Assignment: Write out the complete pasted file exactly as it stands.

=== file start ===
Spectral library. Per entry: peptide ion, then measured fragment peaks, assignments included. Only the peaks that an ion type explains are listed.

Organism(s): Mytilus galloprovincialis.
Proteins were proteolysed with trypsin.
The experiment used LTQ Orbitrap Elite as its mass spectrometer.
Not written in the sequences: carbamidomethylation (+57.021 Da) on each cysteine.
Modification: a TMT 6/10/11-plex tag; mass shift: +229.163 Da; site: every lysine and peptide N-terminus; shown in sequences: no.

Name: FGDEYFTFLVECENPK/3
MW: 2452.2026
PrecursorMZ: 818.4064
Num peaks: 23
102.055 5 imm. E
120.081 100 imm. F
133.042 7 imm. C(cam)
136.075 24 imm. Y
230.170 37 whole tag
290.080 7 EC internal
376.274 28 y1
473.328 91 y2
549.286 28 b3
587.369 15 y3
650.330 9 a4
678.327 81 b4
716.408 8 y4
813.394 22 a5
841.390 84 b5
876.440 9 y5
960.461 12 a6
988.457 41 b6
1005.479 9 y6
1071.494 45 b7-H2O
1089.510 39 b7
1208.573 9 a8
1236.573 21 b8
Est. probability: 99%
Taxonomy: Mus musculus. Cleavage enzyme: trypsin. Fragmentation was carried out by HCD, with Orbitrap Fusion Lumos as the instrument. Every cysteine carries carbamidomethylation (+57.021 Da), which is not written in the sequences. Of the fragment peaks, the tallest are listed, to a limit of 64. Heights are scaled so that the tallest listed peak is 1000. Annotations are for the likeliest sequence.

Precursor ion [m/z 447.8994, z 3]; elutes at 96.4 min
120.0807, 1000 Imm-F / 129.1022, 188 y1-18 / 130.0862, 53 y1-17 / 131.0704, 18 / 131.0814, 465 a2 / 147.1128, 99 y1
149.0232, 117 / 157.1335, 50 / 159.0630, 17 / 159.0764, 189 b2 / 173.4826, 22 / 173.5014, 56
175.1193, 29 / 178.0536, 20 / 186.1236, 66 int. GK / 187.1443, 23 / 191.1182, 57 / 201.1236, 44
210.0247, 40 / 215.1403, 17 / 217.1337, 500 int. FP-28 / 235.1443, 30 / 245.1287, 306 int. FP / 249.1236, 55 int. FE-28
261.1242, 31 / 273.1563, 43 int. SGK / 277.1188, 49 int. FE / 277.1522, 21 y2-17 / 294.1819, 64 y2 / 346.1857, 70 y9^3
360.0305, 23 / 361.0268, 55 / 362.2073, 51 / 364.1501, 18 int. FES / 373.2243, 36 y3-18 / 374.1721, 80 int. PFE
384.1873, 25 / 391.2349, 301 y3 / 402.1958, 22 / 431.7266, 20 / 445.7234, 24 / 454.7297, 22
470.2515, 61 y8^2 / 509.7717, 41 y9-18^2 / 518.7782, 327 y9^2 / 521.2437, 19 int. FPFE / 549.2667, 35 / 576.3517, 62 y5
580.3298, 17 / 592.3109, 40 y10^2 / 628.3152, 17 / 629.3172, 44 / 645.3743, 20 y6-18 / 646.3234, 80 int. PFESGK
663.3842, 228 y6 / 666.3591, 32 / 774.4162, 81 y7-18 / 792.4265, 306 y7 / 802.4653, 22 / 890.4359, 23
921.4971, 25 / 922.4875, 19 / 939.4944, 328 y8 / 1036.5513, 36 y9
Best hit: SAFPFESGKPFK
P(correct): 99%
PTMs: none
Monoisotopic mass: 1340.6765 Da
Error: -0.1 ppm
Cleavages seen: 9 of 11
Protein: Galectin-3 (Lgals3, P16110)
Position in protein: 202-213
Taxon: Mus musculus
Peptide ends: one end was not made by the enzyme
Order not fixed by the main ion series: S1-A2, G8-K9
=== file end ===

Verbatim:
Spectral library. Per entry: peptide ion, then measured fragment peaks, assignments included. Only the peaks that an ion type explains are listed.

Organism(s): Mytilus galloprovincialis.
Proteins were proteolysed with trypsin.
The experiment used LTQ Orbitrap Elite as its mass spectrometer.
Not written in the sequences: carbamidomethylation (+57.021 Da) on each cysteine.
Modification: a TMT 6/10/11-plex tag; mass shift: +229.163 Da; site: every lysine and peptide N-terminus; shown in sequences: no.

Name: FGDEYFTFLVECENPK/3
MW: 2452.2026
PrecursorMZ: 818.4064
Num peaks: 23
102.055 5 imm. E
120.081 100 imm. F
133.042 7 imm. C(cam)
136.075 24 imm. Y
230.170 37 whole tag
290.080 7 EC internal
376.274 28 y1
473.328 91 y2
549.286 28 b3
587.369 15 y3
650.330 9 a4
678.327 81 b4
716.408 8 y4
813.394 22 a5
841.390 84 b5
876.440 9 y5
960.461 12 a6
988.457 41 b6
1005.479 9 y6
1071.494 45 b7-H2O
1089.510 39 b7
1208.573 9 a8
1236.573 21 b8
Est. probability: 99%
Taxonomy: Mus musculus. Cleavage enzyme: trypsin. Fragmentation was carried out by HCD, with Orbitrap Fusion Lumos as the instrument. Every cysteine carries carbamidomethylation (+57.021 Da), which is not written in the sequences. Of the fragment peaks, the tallest are listed, to a limit of 64. Heights are scaled so that the tallest listed peak is 1000. Annotations are for the likeliest sequence.

Precursor ion [m/z 447.8994, z 3]; elutes at 96.4 min
120.0807, 1000 Imm-F / 129.1022, 188 y1-18 / 130.0862, 53 y1-17 / 131.0704, 18 / 131.0814, 465 a2 / 147.1128, 99 y1
149.0232, 117 / 157.1335, 50 / 159.0630, 17 / 159.0764, 189 b2 / 173.4826, 22 / 173.5014, 56
175.1193, 29 / 178.0536, 20 / 186.1236, 66 int. GK / 187.1443, 23 / 191.1182, 57 / 201.1236, 44
210.0247, 40 / 215.1403, 17 / 217.1337, 500 int. FP-28 / 235.1443, 30 / 245.1287, 306 int. FP / 249.1236, 55 int. FE-28
261.1242, 31 / 273.1563, 43 int. SGK / 277.1188, 49 int. FE / 277.1522, 21 y2-17 / 294.1819, 64 y2 / 346.1857, 70 y9^3
360.0305, 23 / 361.0268, 55 / 362.2073, 51 / 364.1501, 18 int. FES / 373.2243, 36 y3-18 / 374.1721, 80 int. PFE
384.1873, 25 / 391.2349, 301 y3 / 402.1958, 22 / 431.7266, 20 / 445.7234, 24 / 454.7297, 22
470.2515, 61 y8^2 / 509.7717, 41 y9-18^2 / 518.7782, 327 y9^2 / 521.2437, 19 int. FPFE / 549.2667, 35 / 576.3517, 62 y5
580.3298, 17 / 592.3109, 40 y10^2 / 628.3152, 17 / 629.3172, 44 / 645.3743, 20 y6-18 / 646.3234, 80 int. PFESGK
663.3842, 228 y6 / 666.3591, 32 / 774.4162, 81 y7-18 / 792.4265, 306 y7 / 802.4653, 22 / 890.4359, 23
921.4971, 25 / 922.4875, 19 / 939.4944, 328 y8 / 1036.5513, 36 y9
Best hit: SAFPFESGKPFK
P(correct): 99%
PTMs: none
Monoisotopic mass: 1340.6765 Da
Error: -0.1 ppm
Cleavages seen: 9 of 11
Protein: Galectin-3 (Lgals3, P16110)
Position in protein: 202-213
Taxon: Mus musculus
Peptide ends: one end was not made by the enzyme
Order not fixed by the main ion series: S1-A2, G8-K9